Magazine Article | May 11, 2006

RFID's Civil War

Source: Field Technologies Magazine

Item-level tracking may be the ultimate goal of some RFID (radio frequency identification) adopters. But, choosing the right frequency just got a lot more interesting.

Integrated Solutions, April 2006

Going into RFID World 2006 (March 2006 in Dallas), I thought a couple of things were clear about the RFID industry. When it came to item-level tracking, high frequency (HF, 13.56 MHz) would be the transmission of choice. And, of course, that leaves ultra high frequency (UHF, 900+ MHz) for the tracking of larger items — such as cases and pallets — throughout supply chain applications. This wasn’t just throwing darts on my part. Look at all the coverage both frequencies have received in the past few years. Also, look at the case studies and even the current deployments of both frequencies within companies. Wal-Mart and the DoD are tracking pallets and cases using UHF. In the pharmaceutical space, item-level tracking is leveraging 13.56 MHz technology for the application. And, it only makes sense, based on past successful item-level apps that used 13.56 MHz.

Coming out of RFID World 2006, there was no shortage of technology vendors speaking candidly about using UHF technology for item-level tracking. “Up to this point, it’s been all about marketing spin,” said one vendor. “The companies behind UHF technology have kind of ceded the item-level space to 13.56 MHz vendors. They [13.56 MHz technology vendors] did a great job defining the item-level space as one controlled by 13.56 MHz technology. We [UHF technology vendors] didn’t do anything to counter this belief.”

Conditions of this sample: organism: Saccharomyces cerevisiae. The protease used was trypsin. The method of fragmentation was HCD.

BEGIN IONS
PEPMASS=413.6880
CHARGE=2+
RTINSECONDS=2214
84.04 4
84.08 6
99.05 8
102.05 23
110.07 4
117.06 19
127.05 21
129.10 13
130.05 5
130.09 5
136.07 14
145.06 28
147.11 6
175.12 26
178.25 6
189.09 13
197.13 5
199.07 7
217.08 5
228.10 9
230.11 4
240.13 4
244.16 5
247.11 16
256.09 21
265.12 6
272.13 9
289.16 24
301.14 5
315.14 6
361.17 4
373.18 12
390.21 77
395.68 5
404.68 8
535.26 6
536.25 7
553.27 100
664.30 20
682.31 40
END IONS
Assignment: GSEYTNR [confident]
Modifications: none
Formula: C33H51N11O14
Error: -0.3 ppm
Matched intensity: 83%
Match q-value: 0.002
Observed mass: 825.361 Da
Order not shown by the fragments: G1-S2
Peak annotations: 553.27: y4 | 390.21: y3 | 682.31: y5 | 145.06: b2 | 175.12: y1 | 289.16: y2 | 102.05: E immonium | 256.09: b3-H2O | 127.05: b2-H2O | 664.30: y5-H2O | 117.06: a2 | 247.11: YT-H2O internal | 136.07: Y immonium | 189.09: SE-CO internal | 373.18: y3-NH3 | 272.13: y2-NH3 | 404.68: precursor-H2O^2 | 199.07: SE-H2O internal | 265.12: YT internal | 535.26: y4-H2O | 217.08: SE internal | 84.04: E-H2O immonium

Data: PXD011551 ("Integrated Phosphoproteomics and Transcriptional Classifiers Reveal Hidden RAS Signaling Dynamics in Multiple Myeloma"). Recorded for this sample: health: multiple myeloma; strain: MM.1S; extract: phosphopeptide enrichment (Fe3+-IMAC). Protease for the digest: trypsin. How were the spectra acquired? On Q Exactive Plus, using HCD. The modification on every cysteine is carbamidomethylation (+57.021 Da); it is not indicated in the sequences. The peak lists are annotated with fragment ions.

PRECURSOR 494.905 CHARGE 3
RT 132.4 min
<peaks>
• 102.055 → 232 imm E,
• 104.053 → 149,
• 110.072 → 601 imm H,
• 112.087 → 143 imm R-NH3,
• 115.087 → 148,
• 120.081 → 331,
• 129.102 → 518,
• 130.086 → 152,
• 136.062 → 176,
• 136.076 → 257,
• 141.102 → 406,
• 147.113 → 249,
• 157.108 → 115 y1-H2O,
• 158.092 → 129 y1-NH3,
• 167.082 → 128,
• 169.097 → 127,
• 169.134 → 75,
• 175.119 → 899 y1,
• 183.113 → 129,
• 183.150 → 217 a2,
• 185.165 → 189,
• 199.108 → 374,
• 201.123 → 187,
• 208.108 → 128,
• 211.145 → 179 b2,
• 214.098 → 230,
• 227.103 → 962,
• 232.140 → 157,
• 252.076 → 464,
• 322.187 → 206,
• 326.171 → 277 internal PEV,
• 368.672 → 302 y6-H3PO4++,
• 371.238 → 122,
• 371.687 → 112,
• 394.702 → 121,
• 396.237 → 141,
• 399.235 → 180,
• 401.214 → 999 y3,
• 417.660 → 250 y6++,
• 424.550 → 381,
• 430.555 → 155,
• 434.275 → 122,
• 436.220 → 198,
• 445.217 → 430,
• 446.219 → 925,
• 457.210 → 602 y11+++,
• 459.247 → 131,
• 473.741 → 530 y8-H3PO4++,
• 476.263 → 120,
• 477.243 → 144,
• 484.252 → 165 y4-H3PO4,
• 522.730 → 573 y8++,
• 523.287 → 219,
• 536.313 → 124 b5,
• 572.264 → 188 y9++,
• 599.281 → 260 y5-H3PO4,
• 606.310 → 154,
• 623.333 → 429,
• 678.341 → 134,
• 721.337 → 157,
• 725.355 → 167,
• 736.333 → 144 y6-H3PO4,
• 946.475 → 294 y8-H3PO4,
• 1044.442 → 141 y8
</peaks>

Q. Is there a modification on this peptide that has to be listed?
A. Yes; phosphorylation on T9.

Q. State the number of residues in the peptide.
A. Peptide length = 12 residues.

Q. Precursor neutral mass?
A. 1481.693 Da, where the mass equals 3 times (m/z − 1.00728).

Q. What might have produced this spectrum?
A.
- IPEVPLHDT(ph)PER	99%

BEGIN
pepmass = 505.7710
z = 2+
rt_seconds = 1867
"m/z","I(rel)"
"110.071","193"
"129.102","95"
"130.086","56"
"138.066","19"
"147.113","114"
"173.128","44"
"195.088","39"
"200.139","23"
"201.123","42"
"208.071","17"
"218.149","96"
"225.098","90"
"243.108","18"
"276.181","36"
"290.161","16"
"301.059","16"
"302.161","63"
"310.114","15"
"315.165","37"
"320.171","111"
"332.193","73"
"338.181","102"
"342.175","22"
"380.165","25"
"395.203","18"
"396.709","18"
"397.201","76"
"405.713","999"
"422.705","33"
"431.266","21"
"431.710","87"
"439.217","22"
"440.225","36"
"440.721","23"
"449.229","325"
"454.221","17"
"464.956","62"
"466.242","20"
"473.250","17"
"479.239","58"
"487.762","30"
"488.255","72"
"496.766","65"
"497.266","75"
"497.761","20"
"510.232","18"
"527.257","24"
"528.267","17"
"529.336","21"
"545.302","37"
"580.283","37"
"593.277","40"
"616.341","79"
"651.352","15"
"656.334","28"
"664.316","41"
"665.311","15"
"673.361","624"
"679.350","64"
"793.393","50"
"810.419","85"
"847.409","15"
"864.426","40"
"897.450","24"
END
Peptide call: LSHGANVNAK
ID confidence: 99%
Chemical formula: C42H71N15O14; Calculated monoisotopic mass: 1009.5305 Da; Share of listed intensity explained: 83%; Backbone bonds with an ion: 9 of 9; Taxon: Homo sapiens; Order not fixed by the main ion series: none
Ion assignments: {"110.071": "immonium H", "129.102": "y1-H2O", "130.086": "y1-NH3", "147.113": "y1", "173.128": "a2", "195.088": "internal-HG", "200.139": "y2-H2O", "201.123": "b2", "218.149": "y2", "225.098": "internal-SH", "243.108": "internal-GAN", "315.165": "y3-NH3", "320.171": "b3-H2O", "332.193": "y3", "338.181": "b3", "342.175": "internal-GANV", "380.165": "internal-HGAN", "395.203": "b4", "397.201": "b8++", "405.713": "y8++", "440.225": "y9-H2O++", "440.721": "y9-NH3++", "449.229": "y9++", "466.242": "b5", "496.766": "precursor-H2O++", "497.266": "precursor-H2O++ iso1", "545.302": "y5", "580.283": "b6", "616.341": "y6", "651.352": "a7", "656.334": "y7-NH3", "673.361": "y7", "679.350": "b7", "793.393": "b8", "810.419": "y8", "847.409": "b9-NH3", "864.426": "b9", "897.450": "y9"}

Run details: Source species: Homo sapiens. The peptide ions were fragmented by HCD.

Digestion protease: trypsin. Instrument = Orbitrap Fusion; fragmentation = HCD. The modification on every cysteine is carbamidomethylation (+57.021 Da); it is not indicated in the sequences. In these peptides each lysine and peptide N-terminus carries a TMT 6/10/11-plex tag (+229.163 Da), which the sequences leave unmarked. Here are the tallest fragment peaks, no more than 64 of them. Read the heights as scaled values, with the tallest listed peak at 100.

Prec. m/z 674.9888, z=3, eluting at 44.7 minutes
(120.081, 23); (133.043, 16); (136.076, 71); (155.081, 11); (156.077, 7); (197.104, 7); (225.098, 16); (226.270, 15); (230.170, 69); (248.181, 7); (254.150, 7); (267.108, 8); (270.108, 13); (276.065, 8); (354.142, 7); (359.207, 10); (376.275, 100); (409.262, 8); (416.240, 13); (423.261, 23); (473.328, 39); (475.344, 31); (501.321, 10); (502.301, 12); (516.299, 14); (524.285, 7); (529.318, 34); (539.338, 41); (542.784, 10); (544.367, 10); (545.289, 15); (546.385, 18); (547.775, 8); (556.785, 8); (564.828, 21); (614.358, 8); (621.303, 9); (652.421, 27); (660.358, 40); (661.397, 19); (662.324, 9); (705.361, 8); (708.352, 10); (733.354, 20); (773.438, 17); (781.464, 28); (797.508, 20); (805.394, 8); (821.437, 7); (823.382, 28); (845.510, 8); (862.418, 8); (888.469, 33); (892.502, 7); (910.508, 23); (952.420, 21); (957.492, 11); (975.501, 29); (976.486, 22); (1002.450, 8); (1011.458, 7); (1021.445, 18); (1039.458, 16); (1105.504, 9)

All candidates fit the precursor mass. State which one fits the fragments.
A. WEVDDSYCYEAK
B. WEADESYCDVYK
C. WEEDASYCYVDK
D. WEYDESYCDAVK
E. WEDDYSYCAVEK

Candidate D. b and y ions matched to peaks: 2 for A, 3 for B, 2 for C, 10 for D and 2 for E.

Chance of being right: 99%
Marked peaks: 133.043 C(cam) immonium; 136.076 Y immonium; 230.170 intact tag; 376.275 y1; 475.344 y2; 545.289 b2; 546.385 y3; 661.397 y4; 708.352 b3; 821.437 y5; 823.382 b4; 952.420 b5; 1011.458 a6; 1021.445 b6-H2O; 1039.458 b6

Apparently, that’s going to change.

In fairness, the success of 13.56 MHz technology is not the result of a great marketing campaign. In fact, the technology has a long track record of success with item-level tracking apps. It’s not incorrect to say that 13.56 MHz technology has been more successful as an item-level tracking technology than UHF has been successful in larger supply chain apps. The pharmaceutical industry is moving forward with several deployments of 13.56 technology at the item level. This was not a choice between HF and UHF technology. At this point, there is no choice. For item-level tracking apps, 13.56 MHz technology is proven and UHF is not. Period.

But, will 13.56 MHz be the frequency of choice in the future? That’s the question that was being openly discussed at RFID World 2006. This is not a minor point of difference that’s emerging from this event. In fact, it’s revolutionary for the industry … if UHF can deliver on its item-level tracking claims. If this happens, it will fundamentally change how RFID is deployed and how the industry moves forward.

Before anyone gets too excited about the prospects of a ubiquitous RFID frequency that can handle all applications, there are some serious physics issues that need to be addressed. UHF has a lot of difficulty working when tags are located near metallic and liquid items. HF, on the other hand, is better at handling these challenges. But, one vendor was quick to address this very point. “When you look at HF technology today, it’s the result of decades of research and development and engineering. This is the HF product that resulted from these efforts. By contrast, UHF development has only really happened in the past 18 to 24 months. Give us a couple of more years and we’ll overcome the obstacles that stop UHF from being used at the item level.”

One vendor describes the oncoming “debate” as a civil war. Well, that might be a bit dramatic. But, it’s not an overstatement to say that the outcome of this debate will profoundly affect how RFID operates within your enterprise.